1.2 Study Skills

Preview

This section of Ch. 1 will cover the following topics:

  • learning styles
  • time management
  • note taking

Every student is different: different interests, different abilities, different styles. Adapt these strategies to create a study system that works for you.

Learning Styles

Educational researchers and psychologists examine how people take in and new information, how they learn differently, and what conditions make people most productive. Knowing how you learn best can help you succeed in college.

Exercise 1

In your notebook, briefly answer these questions. (Remember to put “Ch. 1.2” and the date in the top right corner of the page and “Exercise 1” on the top line.)

  • What times of day are you most productive? If your energy peaks early, block out morning time for schoolwork. If you are a night owl, set aside a few evenings a week.
  • How much clutter can you handle? Some people work fine at a messy desk and know exactly where to find everything, but most people benefit from maintaining a neat, organized space.
  • How well do you juggle distractions? Some people work better listening to music or the hum of conversation; others need total silence. If you can study at home without being tempted to check your phone or get a snack, that’s great. If you need a less distracting environment to stay focused, find one.
  • Do you work better alone or in a group? A study group can be invaluable. But if group sessions turn into social occasions, study on your own.
  • How do you manage stress? Schedule regular time for activities that reduce stress, such as exercise, time with friends, or playing with a pet.

Your Personal Style

To identify your learning style, think about how you would assemble a piece of furniture. Which of these options sounds most like you?

  1. You carefully look over the diagrams in an assembly manual first so you can picture each step in the process.
  2. You silently read the directions through, step by step, and then look at the diagrams afterward.
  3. You read the directions aloud under your breath. Having someone explain the steps to you would also help.
  4. You start putting the pieces together and figure out the process through trial and error, consulting the directions as you work.

What does your choice mean?

  • If you chose (1), you are probably a visual learner. You understand ideas best when they are presented in a diagram or with clear headings and illustrations.
  • If you chose (2), you may be a verbal learner. You understand ideas best through reading and writing about them and taking notes.
  • If you chose (3), you’re an auditory learner. You learn well from spoken lectures or recorded information.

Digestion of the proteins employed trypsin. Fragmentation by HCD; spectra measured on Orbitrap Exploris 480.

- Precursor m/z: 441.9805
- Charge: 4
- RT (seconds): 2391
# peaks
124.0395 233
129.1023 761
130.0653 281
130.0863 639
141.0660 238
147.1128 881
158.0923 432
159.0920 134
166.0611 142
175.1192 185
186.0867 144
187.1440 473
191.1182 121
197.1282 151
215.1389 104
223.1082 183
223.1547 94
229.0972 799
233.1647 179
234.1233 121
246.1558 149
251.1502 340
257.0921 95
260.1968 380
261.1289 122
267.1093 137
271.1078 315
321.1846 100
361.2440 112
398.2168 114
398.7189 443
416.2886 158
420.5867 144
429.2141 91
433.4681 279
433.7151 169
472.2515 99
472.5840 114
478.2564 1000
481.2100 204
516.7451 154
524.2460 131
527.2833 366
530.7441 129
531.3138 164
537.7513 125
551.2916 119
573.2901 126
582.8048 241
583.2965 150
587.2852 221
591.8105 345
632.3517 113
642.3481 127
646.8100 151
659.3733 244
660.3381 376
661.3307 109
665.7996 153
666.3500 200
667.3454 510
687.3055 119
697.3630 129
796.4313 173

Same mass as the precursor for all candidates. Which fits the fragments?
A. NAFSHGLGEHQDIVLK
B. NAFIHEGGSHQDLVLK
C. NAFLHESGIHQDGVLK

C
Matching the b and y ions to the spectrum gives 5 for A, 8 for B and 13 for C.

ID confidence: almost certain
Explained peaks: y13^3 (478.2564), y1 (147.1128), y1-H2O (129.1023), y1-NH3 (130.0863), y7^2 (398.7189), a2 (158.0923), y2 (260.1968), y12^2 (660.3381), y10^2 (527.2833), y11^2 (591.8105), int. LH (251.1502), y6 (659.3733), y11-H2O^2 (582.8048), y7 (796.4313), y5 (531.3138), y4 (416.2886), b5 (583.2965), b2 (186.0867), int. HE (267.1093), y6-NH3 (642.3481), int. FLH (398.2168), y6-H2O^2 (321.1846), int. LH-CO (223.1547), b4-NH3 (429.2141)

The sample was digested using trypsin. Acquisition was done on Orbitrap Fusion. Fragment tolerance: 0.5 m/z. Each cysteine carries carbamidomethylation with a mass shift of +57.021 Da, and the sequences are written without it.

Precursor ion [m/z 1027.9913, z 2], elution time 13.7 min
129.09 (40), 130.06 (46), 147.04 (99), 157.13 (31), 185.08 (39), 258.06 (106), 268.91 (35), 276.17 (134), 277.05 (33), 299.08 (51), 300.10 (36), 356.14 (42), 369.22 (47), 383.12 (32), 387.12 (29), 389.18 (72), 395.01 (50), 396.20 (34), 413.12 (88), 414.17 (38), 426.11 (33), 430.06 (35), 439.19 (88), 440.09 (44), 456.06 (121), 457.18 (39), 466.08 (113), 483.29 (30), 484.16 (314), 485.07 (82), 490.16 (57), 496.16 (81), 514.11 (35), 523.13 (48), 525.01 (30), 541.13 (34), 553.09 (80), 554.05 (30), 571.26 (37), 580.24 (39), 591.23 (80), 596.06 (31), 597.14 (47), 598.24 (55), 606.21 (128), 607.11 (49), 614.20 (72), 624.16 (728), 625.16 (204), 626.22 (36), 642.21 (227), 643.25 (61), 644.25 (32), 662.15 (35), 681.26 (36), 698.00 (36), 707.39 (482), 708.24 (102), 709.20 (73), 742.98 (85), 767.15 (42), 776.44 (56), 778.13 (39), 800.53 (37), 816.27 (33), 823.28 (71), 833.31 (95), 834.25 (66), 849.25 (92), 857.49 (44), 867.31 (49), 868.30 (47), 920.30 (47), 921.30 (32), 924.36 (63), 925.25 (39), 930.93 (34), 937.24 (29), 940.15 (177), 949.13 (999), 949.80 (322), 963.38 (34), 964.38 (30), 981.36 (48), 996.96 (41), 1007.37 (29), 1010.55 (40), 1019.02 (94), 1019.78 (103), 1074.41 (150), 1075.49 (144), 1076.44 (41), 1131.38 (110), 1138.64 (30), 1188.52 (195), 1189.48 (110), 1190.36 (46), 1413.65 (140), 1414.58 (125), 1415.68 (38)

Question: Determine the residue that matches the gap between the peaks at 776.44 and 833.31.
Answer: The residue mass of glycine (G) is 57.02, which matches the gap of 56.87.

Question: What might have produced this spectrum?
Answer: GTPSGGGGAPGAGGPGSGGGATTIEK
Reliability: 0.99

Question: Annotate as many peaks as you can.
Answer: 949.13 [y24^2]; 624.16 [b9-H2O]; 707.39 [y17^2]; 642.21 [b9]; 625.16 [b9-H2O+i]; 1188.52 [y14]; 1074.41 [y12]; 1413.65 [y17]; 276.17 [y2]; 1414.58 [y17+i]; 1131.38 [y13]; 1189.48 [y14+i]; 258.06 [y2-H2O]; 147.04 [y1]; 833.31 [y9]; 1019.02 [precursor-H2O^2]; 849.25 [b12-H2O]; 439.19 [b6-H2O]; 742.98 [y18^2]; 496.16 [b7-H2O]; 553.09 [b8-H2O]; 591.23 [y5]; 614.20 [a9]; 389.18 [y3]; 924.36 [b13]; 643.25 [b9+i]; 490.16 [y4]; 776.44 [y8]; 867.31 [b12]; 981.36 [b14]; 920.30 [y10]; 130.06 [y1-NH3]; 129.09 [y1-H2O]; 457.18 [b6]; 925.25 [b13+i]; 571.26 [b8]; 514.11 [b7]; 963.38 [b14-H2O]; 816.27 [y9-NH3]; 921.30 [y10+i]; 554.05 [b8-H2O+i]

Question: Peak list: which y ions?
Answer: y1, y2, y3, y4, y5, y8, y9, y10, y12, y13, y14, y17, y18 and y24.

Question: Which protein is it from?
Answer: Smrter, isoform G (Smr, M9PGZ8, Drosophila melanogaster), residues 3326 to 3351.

• If you chose (4), you may be a kinesthetic learner. You learn by doing hands-on activities. In long lectures, fidgeting may actually help you focus.

Many people combine styles. However, if you have one primary learning style, work with it to get the most out of your classes.

This table provides tips for maximizing your learning style:

Learning Style Strategies
Visual
  • Use different-colored highlighters to color-code information as you read.
  • Use visual organizers, such as maps or flowcharts, to plan writing assignments.
  • and your writing on the computer so you can see the changes immediately.
Verbal
  • Use summaries, review questions, and to help you study.
  • Rewrite or reading notes and lecture notes to retain information.
  • Summarize important ideas in your own words.
  • Use brainstorming or class discussion to generate ideas for writing assignments.
Auditory
  • Ask your instructor’s permission to tape-record lectures.
  • Read your textbook or homework aloud.
  • Talk through your ideas with other students when studying or preparing a writing assignment.
  • Read your own writing aloud as you revise and edit.
Kinesthetic
  • When you read or study, keep your hands in motion, such as highlighting or taking notes.
  • Use physical study aids, such as flash cards or study guides you design.
  • Take breaks during studying to stand, stretch, or move around.

Time Management

In college you have increased freedom to structure your time as you please. But with that freedom comes increased responsibility. College instructors expect you to take full responsibility for managing yourself and getting work done on time.

Instructors will tell you that for every hour spent in class, you should spend another two hours outside of class reading, writing, and studying. So a four-credit writing class should actually take about twelve hours per week.

That may sound like a lot, especially when taking multiple classes. But if you plan carefully, it is manageable. Budget time, just like an employer schedules shifts at work, and make studying a priority.